African American Culture and Heritage in Higher Education Research and Practice

By Kassie Freeman | Go to book overview

12
The Rexlationship between Evaluation Effort and Institutional Culture: Mixing Oil and Water?

Bruce Anthony Jones

Without question, assessment and evaluation have become critical components of any effort to understand the performance of institutions of higher education and of efforts to engage in higher education reform. From an internal standpoint, institutions of higher education need to know what factors are important for student success higher education and what outcomes address or do not address this success. From an external standpoint, there is the "accountability" issue. Institutions of higher education expend tremendous amounts of public and private dollars. These institutions often employ a large workforce. In many localities, the institution of higher education is the single largest employer. In an age of corporate downsizing, shrinking government resources, and increased giving demands on the private philanthropic sector, institutions of higher education must be held accountable for how fiscal, human, and material resources are spent. Finally, in the context of evaluation effort there is the "diversity" issue. This issue is tied closely to both student performance and accountability concerns. Students on college campuses across the nation have become increasingly ethnically diverse. For example, the African American student presence on college campuses rose from 8.8% in 1984 to 10.1% in 1994. The percentage of Latino students rose from 4% in 1980 to 5.2% in 1989 ( Nettles, 1995). While both of these percentage increases are small relative to the percentages of African Americans and Latino Americans in the population at large, they do represent an increase that has been generally upward since the 1960s. The growing ethnic diversity on the college campus is directly related to the growing ethnic diversity of the population of the United States and increased opportunities for representatives of previously disfranchised ethnic groups to attend colleges and universities.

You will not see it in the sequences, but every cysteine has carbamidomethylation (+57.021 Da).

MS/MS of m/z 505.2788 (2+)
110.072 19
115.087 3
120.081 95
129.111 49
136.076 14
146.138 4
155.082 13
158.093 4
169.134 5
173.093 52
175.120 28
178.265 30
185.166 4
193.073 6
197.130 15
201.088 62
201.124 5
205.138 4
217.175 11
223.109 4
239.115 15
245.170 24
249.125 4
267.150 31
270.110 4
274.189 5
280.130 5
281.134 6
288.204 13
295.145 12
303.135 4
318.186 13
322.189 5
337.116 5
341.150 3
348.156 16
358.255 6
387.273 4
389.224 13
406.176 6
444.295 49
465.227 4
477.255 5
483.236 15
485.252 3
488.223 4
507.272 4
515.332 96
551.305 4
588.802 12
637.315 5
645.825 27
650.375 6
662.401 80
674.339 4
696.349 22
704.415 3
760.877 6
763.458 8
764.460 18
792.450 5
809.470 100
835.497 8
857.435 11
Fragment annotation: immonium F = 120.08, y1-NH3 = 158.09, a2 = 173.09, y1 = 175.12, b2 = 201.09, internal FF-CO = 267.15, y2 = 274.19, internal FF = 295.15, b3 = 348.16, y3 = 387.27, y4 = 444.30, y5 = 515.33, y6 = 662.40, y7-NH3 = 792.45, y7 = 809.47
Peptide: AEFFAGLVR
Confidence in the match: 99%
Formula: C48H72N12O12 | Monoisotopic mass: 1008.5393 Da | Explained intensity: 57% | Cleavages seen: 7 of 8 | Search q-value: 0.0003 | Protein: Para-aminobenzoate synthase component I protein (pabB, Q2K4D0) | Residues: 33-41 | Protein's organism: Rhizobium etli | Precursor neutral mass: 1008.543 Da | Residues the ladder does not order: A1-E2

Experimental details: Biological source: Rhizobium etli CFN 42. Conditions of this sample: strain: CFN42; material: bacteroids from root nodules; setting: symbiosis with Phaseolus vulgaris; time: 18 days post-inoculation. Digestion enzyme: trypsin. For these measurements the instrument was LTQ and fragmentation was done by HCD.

With particular regard to the latter, this chapter focuses on the significance of institutional culture relative to the advancement of African American students and efforts to assess the performance of institutions of higher education. Institutional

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